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Ambulatory Care

By Steve Todisco,  Healthcare Account Manager

How many of you are familiar with pharmaceutical waste management, and also emergency showers in the emergency department?

In the world of pharmaceutical waste there are many locations that usually have waste that needs to be picked up and disposed of properly. Areas like the pharmacy, nursing units, Emergency Room, ICU, etc. Did you know that the ambulances routinely give medication routinely in route to the hospital? They typically generate a small amount of pharmaceutical waste that more often than not get’s mishandled. One simple way to avoid issues with local, state, and federal regulatory agencies is to provide a proper pharmaceutical waste container for the guys and gals that complete your ambulatory care upon the checkout of a particular patient they have cared for (even though it was a short time). The waste you will find could fall into many categories like biomedical waste, hazardous chemical “pharmaceutical waste”, and non – hazardous waste as well. Be sure to include this outlying area usually within the ED as an accumulation area and complete your required inspections and assessments.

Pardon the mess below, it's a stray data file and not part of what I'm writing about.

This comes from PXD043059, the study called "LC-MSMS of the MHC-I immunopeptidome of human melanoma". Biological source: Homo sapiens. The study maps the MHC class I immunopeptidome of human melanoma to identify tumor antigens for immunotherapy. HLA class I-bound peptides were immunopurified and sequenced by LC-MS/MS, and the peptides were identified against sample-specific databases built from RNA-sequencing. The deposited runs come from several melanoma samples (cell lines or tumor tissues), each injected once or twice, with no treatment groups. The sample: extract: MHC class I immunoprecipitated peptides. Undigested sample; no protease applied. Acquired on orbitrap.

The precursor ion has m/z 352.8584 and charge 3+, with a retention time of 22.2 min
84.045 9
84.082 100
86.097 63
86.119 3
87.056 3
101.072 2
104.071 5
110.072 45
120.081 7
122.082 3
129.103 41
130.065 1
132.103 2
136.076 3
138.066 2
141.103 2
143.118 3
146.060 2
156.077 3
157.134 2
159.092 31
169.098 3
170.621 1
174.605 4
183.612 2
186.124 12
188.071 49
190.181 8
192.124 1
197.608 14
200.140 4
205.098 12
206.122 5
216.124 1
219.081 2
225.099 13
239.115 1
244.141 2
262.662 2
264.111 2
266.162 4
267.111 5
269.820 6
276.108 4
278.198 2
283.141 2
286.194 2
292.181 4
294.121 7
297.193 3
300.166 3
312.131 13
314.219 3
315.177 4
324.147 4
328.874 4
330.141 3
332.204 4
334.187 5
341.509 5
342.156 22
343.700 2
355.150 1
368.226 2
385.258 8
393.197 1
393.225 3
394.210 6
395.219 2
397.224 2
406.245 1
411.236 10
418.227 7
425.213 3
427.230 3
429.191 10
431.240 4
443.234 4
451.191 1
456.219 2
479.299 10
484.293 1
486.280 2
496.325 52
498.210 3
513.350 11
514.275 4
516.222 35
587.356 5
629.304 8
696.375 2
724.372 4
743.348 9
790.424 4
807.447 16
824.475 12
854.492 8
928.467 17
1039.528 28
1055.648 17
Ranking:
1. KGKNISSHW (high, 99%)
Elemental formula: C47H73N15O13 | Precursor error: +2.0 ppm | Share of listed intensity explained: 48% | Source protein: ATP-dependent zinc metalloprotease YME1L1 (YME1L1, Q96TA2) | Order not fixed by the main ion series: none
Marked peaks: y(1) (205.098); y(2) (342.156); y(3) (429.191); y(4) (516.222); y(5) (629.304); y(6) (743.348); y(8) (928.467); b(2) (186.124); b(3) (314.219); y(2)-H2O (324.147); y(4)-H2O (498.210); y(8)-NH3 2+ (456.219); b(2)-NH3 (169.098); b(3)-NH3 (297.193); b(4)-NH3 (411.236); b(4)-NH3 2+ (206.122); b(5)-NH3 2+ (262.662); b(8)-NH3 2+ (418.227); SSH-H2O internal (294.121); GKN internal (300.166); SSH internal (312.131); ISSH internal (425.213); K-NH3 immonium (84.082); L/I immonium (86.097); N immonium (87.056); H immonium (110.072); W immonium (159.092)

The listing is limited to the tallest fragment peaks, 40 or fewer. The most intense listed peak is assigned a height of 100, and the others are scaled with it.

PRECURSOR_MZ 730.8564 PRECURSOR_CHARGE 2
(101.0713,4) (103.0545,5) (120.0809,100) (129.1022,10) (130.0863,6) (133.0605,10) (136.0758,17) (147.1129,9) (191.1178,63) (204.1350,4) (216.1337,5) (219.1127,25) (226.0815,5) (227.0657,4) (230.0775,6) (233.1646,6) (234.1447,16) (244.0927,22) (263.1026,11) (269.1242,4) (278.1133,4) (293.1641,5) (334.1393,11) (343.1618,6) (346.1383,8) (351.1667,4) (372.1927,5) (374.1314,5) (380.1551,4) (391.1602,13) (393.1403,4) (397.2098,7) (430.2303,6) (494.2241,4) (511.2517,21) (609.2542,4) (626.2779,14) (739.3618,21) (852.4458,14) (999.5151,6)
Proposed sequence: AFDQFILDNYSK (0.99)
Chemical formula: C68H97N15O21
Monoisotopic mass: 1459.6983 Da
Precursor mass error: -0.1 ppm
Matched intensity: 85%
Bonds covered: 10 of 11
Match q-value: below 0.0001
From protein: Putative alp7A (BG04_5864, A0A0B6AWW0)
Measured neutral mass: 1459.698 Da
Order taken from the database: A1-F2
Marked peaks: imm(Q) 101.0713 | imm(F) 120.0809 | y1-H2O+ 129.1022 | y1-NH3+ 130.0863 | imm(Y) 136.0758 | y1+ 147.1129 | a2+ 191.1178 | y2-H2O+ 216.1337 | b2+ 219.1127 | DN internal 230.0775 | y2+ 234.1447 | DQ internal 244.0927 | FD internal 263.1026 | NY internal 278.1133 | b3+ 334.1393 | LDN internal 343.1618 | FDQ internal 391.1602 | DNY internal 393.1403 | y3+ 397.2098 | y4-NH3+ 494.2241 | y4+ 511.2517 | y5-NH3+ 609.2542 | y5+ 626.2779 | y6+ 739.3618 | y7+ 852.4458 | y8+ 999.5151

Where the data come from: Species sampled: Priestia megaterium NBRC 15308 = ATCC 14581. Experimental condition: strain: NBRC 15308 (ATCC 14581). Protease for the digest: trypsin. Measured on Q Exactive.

The other area typically missed also within the emergency department is known as an emergency shower. Or a decontamination shower “Decon shower”. These showers are used to decontaminate potentially contaminated and contaminated patients as they get admitted to the emergency department. This area is typically drained to an underground storage tank (UST). Now depending on what your wastewater permit allows for discharge you might have to have this tank analyzed and pumped off for disposal prior to allowing for discharge. Another unfortunate use of an area such as this is on occasion in the winter time (if you have snow in your area!) these wheeled gurney’s (hospital beds) which will accumulate sand and salt from the outdoor activities and get cleaned in your Decon shower because it is central to the outside door. Same deal here if your discharge permit has limitations on what you can discharge you might want to look into if this practice is happening at your facility.

As always if you have questions please don’t hesitate to contact me.